Some sectarian single-payer advocates have taken great pains to attack “incrementalist” health care reform as insufficient and fundamentally different from “real” (single-payer) reform. It is time to move beyond this approach. Political power and popular support is built through ongoing struggle and by achieving victories. In order to build the power we need to pass and implement a single-payer system, we have to win many prior victories. The question we are fighting today is not immediate versus gradual reform, but whether reform will happen at all. The answer by single-payer and non-single-payer progressive activists alike must be an emphatic and resounding YES. There are many struggles ahead that progressive health care activists of multiple hues can wage together. It is defeatist not to win together today because of disagreements we may have tomorrow.

A clear example of a divisive approach by some HR 676 advocates is their attacks against the labor-backed Health Care for America Now campaign (HCAN, healthcareforamericanow.org). HCAN is a coalition of hundreds of progressive national and state organizations, including the AFL-CIO, SEIU, Jobs with Justice, Human Rights Campaign, National Council of La Raza, Congressional Black Caucus Health Brain Trust, Planned Parenthood Federation of America and many others, that have come together to take on the power of the for-profit companies in health care and fight together for a better system. Narrow-thinking single-payer groups reject HCAN because it is not a purely pro-single-payer coalition. One of the goals listed on HCAN’s web site is that American should have “a choice of a private insurance plan, including keeping the insurance you have if you like it, or a public insurance plan without a private insurer middleman that guarantees affordable coverage.” This inclusion of private insurance plans as part of a mix has infuriated some single-payer activists; one web site charges that HCAN “has surrendered in advance.”

Of course, in many respects, these activists are right: as in the case of housing, education and criminal justice, there ought to be no role for profit-driven companies in health care. The way insurance companies maximize their profits is to charge the most expensive premiums possible and to deny as much care as possible.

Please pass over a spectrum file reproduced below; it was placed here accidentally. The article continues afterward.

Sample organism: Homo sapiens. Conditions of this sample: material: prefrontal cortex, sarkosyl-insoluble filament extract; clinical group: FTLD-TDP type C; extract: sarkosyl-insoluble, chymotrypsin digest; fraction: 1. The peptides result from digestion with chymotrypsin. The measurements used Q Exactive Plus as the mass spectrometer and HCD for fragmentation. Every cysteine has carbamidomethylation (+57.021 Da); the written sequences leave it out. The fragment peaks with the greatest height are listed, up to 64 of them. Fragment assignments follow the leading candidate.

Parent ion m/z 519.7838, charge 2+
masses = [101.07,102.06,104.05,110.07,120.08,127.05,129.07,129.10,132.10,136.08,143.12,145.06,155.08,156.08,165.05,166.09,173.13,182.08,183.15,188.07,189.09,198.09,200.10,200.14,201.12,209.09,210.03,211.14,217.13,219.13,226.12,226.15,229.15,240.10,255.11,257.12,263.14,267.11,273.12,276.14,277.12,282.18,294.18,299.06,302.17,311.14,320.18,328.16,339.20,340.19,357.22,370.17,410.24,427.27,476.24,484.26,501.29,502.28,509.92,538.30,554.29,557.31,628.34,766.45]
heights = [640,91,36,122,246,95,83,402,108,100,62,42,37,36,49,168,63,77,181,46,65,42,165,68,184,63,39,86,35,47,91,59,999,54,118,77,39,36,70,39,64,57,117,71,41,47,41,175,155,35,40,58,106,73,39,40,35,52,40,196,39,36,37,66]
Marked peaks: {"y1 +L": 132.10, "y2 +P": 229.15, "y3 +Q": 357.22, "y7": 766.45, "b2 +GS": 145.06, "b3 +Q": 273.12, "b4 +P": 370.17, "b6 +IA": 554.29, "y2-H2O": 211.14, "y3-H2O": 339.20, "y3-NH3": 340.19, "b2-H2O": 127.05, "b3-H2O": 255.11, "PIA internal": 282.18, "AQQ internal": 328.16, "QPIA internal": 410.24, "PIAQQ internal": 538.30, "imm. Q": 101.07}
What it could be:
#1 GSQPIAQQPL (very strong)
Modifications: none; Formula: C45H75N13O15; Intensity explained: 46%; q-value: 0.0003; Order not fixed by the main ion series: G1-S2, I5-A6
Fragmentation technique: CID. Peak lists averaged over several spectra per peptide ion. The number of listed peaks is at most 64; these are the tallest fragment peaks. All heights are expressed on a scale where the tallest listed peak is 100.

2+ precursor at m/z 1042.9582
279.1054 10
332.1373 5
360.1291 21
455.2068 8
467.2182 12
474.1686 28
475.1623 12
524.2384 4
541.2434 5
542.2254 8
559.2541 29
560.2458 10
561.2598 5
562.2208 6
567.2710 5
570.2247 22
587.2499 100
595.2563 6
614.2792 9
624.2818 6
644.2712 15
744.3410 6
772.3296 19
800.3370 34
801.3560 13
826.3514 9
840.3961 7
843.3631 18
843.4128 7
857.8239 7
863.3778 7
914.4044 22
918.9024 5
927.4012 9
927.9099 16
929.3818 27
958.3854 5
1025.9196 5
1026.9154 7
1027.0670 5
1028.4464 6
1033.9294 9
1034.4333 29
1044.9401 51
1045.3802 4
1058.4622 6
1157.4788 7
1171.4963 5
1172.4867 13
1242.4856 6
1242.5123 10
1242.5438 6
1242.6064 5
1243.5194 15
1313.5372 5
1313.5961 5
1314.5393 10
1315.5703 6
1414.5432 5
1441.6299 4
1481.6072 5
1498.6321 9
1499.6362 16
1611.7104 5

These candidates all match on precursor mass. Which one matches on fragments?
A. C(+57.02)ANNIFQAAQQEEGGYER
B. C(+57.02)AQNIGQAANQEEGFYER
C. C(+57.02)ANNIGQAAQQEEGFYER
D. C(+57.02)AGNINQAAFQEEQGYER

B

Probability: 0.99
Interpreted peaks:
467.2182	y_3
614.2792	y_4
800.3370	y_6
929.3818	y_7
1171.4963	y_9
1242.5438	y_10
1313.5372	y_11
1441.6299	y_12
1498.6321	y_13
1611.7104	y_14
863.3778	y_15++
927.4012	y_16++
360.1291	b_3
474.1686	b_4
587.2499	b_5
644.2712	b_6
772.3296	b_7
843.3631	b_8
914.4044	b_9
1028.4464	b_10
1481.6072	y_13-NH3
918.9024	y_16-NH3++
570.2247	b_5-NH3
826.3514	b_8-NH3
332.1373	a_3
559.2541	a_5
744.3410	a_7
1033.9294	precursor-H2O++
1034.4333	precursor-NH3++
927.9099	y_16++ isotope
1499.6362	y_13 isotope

However, I think it is important to look more closely at the dynamics of HCAN’s constituent organizations. For all the reasons I mentioned above, we feel incredibly insecure about being able to afford and receive health care when we get sick (and we all will get sick at some point), especially now in this recession. The more insecure they become, the more many people want to hold onto what they have now, even if subpar and irrational. HCAN member organizations represent millions of working-class Americans, with diverse circumstances and outlooks — some ready to demand fundamental health care reform and get rid of the corporate role, some fearful of the uncertainties of change and worried about the role of government, and most feeling varying combinations of these emotions. HCAN’s stance is not a surrender, but reflects the very real confusion and anxiety around health care reform among working people in the United States. The task for progressives is to meet people where they are and bring them along.

The HCAN organizations each have slightly different end goals, but for now, everyone has a common struggle. It is essential that single-payer advocates have a seat at this table and that we constructively bring our unique perspective to this dialogue to help build our progressive majority. Sitting on the outside will only make it more difficult to win a health care system that makes America proud.

Flávio Casoy is a fourth-year medical student at Brown University in Providence, R.I.